There’s Halloween, and then there’s Día de los Muertos, also known as the Day of the Dead.

Family and friends gather to celebrate the lives of their loved ones during Day of the Dead, rather than celebrating Halloween’s cheap scares and monsters under the bed.

There is often confusion that the Day of the Dead is a “Mexican Halloween,” but a simple Google search and an attendance to a Day of the Dead event would quickly enlighten the confused.

During Halloween, we fear the unexpected alongside ghouls, ghosts and goblins. In contrast, the Day of the Dead parades such fears, no pun intended — like skeletons dancing with those from beyond the grave with colorful intricate designs and lively mariachi music.

The Cleveland Public Theatre celebrated its 15th annual Día de Muertos festival this year, Nov. 2. The Day of the Dead festival is a week long, with most celebrations occurring on the last day. Kent State’s Spanish And Latino Student Association (S.A.L.S.A.) celebrated the Day of the Dead on Oct. 8, during Hispanic Heritage Month.

The festival included the necessities for an authentic Day of the Dead. These activities included erecting altars for loved ones, making sugar skulls, mariachi music and a Day of the Dead parade.

Attendees wrote to their deceased via an altar titled “Escribe tu Muertos,” which when translated means, “write your dead.” One of the writers to the dead would be Sad Wolfkitten.

“I have been coming to this event for seven years now,” Wolfkitten said.

Wolfkitten explained that this year’s Day of the Dead festival meant more to her as she recently lost her father, whom she grew up with in Kent. 

Families and friends were invited to bring mementos that represent the deceased when they were alive to one of eight designated altars. Those celebrating and in mourning lit candles and brought these mementos to the altar of their choosing. Seven of these altars were for specific people who had lost their lives, with the eighth being a community altar for all the dead.

The various mementos included things like candy, books, fruit and cigarettes.

Halloween began its roots in Celtic regions around 2,000 years ago. The original idea of Halloween was to mark the introduction of a cold harsh winter and the end of a plentiful harvest. Halloween initially started as a holiday for bracing for the season.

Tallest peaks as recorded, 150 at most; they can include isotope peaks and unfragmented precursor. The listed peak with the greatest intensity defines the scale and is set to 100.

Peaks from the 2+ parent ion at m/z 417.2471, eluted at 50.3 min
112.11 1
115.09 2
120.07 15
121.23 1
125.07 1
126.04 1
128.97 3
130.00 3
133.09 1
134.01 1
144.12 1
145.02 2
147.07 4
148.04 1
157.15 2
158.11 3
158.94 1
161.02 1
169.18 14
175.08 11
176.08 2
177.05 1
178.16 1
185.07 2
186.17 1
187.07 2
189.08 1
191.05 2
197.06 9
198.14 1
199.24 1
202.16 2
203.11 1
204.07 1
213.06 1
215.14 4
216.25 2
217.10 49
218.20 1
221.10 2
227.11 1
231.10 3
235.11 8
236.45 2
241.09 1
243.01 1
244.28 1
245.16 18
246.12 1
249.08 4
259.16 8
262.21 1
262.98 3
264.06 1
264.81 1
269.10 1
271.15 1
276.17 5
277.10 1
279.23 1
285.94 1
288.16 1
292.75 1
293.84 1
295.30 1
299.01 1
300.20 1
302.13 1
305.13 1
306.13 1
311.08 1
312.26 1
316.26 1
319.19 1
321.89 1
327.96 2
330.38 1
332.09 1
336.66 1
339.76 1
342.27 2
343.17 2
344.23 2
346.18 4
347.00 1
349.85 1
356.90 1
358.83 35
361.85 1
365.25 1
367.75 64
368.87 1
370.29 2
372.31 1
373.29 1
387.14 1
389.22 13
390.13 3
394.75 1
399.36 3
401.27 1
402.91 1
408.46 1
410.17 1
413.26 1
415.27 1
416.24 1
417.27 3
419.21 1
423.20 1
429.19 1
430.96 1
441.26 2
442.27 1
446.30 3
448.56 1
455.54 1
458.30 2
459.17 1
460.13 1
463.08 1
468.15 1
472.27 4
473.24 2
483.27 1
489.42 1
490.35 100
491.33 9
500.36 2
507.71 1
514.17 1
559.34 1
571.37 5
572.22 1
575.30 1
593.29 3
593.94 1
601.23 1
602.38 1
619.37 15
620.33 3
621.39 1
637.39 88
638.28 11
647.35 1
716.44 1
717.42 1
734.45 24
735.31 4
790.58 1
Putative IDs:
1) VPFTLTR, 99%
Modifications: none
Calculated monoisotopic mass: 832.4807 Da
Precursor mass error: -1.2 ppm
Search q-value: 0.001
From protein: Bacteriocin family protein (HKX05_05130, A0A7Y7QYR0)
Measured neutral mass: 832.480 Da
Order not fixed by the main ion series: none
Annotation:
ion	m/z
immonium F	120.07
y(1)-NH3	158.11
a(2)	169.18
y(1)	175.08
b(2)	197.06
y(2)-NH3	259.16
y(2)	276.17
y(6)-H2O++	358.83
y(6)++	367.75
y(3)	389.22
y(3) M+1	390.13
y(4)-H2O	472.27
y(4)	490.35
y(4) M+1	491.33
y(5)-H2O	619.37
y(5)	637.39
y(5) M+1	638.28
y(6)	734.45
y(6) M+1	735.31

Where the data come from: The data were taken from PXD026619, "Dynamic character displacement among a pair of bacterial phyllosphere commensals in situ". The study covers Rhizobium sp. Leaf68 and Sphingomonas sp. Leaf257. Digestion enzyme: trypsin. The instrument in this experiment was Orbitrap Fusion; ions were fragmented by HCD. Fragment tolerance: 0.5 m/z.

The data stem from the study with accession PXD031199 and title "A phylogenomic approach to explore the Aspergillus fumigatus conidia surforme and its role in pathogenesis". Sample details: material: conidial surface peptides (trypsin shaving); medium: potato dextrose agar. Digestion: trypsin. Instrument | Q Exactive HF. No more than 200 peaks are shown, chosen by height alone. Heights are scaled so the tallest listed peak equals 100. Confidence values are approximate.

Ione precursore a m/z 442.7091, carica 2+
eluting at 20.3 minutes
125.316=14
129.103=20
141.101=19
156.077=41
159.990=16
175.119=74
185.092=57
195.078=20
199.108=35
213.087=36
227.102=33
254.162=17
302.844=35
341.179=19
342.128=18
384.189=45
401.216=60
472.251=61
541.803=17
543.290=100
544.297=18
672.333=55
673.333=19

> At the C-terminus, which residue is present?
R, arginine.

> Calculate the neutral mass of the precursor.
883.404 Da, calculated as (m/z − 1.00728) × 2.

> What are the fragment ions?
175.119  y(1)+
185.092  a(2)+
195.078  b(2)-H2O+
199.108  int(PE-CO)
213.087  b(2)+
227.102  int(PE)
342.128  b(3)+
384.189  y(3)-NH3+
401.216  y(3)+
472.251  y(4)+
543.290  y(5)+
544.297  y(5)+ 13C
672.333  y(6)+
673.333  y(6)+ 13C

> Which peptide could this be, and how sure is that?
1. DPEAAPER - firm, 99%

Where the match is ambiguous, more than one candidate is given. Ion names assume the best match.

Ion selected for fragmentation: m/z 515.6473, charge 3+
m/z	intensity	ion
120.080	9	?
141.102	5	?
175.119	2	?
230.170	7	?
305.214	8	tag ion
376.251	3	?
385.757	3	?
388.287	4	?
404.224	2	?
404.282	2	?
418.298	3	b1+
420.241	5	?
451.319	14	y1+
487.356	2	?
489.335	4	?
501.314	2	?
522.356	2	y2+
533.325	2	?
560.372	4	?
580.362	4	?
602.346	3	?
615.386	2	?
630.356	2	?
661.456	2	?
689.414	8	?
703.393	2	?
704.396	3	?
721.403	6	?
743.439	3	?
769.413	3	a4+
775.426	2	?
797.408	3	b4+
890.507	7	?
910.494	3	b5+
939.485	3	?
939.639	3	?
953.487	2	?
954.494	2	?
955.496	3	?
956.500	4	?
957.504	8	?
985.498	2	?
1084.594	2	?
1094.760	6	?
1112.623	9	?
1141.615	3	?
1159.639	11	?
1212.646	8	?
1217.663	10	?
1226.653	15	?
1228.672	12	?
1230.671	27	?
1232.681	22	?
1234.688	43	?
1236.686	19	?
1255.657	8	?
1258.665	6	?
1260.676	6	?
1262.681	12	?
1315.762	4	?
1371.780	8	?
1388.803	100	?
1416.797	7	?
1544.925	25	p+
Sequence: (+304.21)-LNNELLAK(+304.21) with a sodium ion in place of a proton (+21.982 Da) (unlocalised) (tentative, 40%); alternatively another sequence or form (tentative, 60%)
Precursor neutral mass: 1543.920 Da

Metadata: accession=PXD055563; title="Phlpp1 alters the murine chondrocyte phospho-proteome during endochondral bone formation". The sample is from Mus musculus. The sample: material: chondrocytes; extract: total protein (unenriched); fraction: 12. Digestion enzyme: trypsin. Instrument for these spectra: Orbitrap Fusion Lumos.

Halloween has transitioned from bracing yourself for the toughest times to making a mockery of the Christian devil. From there, Halloween became an event for tricks and treats. With this information acknowledged, we can also acknowledge that the Day of the Dead and Halloween are not deviations of one another.

The Day of the Dead began in what is now Mexico as an Aztec tradition, in which they would honor their dead. Transformation occurred to the original Day of the Dead with the introduction of Catholicism. With this transformation, we recognize the Mexican holiday that we know today. Lively music, dancing and extravagant festivities are required as not to insult the dead by the sadness of their death.

The Day of the Dead is a celebration of life and death rather than a mark for preparation of the inevitable grim that lies ahead.

Some paid tribute to the Day of the Dead festival by participating in the parade, including Sheryl Smith.

“It’s a beautiful tradition,” Smith said. Smith is a decade-long celebrator of the Day of the Dead. Smith attended the event with her daughter-in-law. Both wore the sugar skull face makeup along with their suits which were painted with bones to make them look like complete skeletons.

First time attendees gathered with Day of the Dead veterans to cherish the time they did get to spend with their loved ones and enjoy the festivities.

Some of the parade’s sugar skulls came in the form of giant papier-mâché helmets. One of the papier-mâché helmet wielders was Michael Banks.

“This is my first time celebrating and being in the parade,” Banks said.

Different origins with conflicting interpretations of life and death separate these two major holidays from each other.

“I celebrate both,” said festival-goer Julia Krasnow, referring to Halloween and the Day of the Dead. “I always trick-or-treated as a kid, but now I give out candy to kids on Halloween and come to the Day of the Dead parade.”

Contact Terry Lee III at tlee32@kent.edu.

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